Vaccine is a cost-effective solution for countries burdened by typhoid
Introducing a typhoid conjugate vaccine (TCV) into routine child vaccine schedules and conducting a catch-up campaign to vaccinate all children up to age 15 is a cost-effective solution for many low- to middle-income countries severely burdened by typhoid, a new study led by researchers at the Yale School of Public Health finds.
The study is the first comprehensive analysis of the cost-effectiveness of different typhoid vaccination strategies for 54 countries hit hardest by typhoid—primarily located in Asia and sub-Saharan Africa—and where funding from Gavi, an international organization dedicated to vaccine introduction, is available.
The study —published Thursday in Lancet Infectious Diseases—analyzed disease transmission rates, hospitalizations, mortality rates, vaccine-related costs and the financial resources of each country. Extensive computer modeling and analysis were applied to evaluate four strategies: no vaccination, routine immunization at nine months, or routine immunization at nine months with catch-up campaigns to either age 5 or age 15. An optimum strategy for a country was considered one that maximized the average net monetary benefit.
"We have provided all of the information for decision-makers to evaluate whether the typhoid conjugate vaccine is a good value," said Virginia Pitzer, associate professor of epidemiology at the Yale School of Public Health and the study's senior author. "Now each country will have the information needed to decide for itself whether or not to apply for Gavi funding to introduce the vaccine."
Typhoid is a serious and sometimes fatal disease caused by the bacteria Salmonella Typhi. It impacts over 10 million people a year and is spread through contaminated food and water, usually due to inadequate sanitation and water infrastructures in low- and middle-income countries. While global incidence of typhoid has declined in recent years, prolonged multi-year outbreaks continue to pose a public health threat. Climate change, urbanization and increasing drug resistance have contributed to the significant health and economic burden that typhoid places on families and communities.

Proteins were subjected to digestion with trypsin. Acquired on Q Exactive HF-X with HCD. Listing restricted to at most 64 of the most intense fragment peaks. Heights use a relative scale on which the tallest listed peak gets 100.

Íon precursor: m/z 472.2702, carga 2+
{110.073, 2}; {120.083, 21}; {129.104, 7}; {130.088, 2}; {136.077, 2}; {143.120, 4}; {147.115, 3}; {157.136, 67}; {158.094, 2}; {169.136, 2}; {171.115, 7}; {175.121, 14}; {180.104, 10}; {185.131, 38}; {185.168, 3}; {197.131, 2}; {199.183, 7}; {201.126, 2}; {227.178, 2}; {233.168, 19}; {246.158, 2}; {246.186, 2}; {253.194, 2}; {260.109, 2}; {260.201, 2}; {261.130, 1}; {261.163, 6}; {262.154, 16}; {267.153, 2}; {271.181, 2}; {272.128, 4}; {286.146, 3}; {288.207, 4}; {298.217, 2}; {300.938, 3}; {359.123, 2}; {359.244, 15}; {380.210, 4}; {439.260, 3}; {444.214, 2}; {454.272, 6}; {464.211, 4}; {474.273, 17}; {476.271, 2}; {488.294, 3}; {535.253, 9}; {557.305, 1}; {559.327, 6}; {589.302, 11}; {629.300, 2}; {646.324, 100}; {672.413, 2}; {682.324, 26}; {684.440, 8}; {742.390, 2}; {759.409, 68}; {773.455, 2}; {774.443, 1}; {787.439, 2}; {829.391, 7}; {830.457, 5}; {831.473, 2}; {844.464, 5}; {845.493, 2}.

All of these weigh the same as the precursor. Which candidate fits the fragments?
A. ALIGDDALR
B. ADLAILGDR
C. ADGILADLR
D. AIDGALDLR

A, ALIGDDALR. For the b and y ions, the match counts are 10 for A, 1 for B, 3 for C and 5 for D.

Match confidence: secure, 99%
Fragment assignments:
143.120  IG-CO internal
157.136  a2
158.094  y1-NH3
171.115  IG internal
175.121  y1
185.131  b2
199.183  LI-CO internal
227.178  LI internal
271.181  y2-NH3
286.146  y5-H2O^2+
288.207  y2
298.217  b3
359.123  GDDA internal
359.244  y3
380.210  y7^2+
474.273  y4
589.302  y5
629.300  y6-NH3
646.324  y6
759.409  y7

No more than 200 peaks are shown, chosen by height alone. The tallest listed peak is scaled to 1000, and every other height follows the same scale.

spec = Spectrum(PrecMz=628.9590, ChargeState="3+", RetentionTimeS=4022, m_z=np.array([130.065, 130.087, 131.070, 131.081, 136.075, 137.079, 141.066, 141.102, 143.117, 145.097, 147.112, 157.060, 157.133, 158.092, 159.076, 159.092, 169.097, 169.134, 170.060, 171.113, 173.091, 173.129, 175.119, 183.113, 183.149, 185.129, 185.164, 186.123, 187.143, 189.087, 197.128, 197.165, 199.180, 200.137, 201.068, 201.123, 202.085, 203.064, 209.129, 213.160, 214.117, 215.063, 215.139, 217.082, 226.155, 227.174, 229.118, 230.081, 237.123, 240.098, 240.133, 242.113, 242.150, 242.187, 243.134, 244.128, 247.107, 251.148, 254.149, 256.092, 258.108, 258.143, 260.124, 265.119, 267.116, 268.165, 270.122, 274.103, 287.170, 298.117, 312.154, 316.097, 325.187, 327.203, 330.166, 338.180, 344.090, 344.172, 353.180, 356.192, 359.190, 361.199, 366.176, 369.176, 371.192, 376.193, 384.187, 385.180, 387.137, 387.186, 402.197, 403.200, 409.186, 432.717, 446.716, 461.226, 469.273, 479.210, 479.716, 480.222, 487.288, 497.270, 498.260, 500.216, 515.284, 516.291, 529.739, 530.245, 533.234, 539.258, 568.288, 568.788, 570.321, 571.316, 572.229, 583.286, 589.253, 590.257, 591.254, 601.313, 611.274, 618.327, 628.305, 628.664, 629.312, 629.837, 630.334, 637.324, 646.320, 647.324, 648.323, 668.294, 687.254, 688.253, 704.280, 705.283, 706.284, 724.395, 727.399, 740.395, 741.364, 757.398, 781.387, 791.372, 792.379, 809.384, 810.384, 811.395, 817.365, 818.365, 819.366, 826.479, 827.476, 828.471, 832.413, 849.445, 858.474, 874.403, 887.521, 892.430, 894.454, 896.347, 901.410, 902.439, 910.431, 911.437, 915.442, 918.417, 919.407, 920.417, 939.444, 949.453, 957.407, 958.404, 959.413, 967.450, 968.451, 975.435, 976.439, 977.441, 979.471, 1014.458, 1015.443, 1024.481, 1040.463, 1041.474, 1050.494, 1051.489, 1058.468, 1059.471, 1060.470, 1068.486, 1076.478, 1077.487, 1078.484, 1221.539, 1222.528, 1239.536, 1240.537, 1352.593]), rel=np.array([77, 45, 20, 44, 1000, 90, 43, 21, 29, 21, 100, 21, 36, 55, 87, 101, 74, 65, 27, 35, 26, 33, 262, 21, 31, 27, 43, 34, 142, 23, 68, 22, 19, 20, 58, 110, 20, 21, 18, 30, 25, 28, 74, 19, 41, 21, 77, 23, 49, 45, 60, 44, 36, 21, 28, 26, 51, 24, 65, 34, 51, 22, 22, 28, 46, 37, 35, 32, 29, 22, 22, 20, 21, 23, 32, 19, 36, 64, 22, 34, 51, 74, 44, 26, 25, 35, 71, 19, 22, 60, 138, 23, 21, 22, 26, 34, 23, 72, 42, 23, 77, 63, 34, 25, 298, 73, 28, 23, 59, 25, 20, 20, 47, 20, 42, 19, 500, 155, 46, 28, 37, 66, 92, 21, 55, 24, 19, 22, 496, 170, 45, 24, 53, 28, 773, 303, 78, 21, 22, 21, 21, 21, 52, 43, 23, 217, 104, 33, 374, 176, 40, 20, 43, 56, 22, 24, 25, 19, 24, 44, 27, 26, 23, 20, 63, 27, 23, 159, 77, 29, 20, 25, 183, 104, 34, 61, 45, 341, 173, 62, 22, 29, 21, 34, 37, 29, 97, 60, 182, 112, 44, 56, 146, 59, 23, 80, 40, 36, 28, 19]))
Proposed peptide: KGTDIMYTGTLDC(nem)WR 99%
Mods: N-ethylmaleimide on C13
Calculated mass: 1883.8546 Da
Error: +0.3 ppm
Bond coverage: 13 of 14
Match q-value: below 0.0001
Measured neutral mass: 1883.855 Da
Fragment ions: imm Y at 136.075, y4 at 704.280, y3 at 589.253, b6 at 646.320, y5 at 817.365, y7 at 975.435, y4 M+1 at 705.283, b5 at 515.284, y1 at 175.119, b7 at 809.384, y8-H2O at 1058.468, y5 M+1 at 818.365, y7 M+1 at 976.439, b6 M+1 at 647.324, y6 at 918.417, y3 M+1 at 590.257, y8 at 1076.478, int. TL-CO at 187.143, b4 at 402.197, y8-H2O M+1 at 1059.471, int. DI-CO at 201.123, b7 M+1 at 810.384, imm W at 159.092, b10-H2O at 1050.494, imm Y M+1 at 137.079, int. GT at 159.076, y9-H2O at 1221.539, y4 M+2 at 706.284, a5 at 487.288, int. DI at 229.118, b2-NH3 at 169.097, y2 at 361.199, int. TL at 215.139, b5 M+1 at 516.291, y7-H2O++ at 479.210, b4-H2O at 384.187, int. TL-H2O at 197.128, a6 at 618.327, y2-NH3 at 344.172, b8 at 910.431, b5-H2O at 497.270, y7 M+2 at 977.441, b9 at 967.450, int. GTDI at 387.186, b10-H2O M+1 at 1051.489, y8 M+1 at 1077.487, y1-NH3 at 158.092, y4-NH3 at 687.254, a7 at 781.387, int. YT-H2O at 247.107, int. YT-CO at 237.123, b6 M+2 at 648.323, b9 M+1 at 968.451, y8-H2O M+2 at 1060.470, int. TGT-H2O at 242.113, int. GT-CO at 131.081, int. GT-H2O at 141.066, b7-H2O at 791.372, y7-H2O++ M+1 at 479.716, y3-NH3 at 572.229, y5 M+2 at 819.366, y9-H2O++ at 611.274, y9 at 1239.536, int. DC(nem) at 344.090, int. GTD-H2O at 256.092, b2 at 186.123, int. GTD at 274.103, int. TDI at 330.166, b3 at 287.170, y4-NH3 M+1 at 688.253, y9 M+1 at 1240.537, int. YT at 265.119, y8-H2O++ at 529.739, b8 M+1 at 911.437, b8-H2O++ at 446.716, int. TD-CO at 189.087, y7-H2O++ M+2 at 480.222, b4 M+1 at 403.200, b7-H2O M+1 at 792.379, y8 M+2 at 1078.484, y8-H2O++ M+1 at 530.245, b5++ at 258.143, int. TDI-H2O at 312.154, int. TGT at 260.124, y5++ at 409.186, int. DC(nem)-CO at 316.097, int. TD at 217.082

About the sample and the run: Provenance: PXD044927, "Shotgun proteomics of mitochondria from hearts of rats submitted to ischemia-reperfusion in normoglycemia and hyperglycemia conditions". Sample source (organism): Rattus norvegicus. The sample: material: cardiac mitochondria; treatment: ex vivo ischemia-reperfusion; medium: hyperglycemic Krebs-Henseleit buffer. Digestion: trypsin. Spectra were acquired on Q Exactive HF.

The typhoid conjugate vaccine, Typbar-TCV, was recently approved by the World Health Organization and is currently recommended as part of an integrated approach to controlling the disease along with improvements in water, sanitation and hygiene. The conjugate vaccine overcomes many of the limitations of earlier typhoid vaccines: it offers longer-lasting protection, requires fewer doses and is suitable for children as young as 6 months of age, allowing it to be included in routine childhood immunization programs.
"Expanding access to, and coverage of, TCVs can protect children and adolescents from illness, reduce the need for antibiotics, slow emergence of drug-resistant strains, and save lives," said Dr. Kathleen Neuzil, director of the Center for Vaccine Development and Global Health at the University of Maryland School of Medicine and director of the Typhoid Vaccine Acceleration Consortium (TyVAC).
TyVAC, one of the funders of the study, is a partnership between the Center for Vaccine Development and Global Health at the University of Maryland School of Medicine, the Oxford Vaccine Group at the University of Oxford and PATH, an international nonprofit, that aims to accelerate the introduction of TCVs into low-resource settings.
Individual country reports on the cost-effectiveness and potential benefits of TCV can be found at the Together We Can Take On Typhoid website.
The study was led by Pitzer and Professor A. David Paltiel, co-directors of the Yale School of Public Health's Modeling Concentration, in close collaboration with a team in the Center for Health Economics and Modelling Infectious Diseases (CHERMID) at the University of Antwerp in Belgium. Other collaborators included experts from the University of Oxford and the University of Maryland School of Medicine.
Uncertainty surrounding the probability of hospitalization, typhoid incidence and mortality rates had the greatest influence on a country's optimal vaccination strategy, the researchers said. But such unknowns should not deter decision-makers.
"For some countries, substantial uncertainty exists around the optimal vaccination strategy," said the study's lead author Joke Bilcke, a postdoctoral researcher and lecturer at CHERMID, part of the Vaccine & Infectious Disease Institute at the University of Antwerp, Belgium. "Nevertheless, this should not preclude the introduction of TCV. Decisions need to be made in the context of uncertainty, and the strategy of choice in terms of cost-effectiveness should be the one with the highest expected net benefit."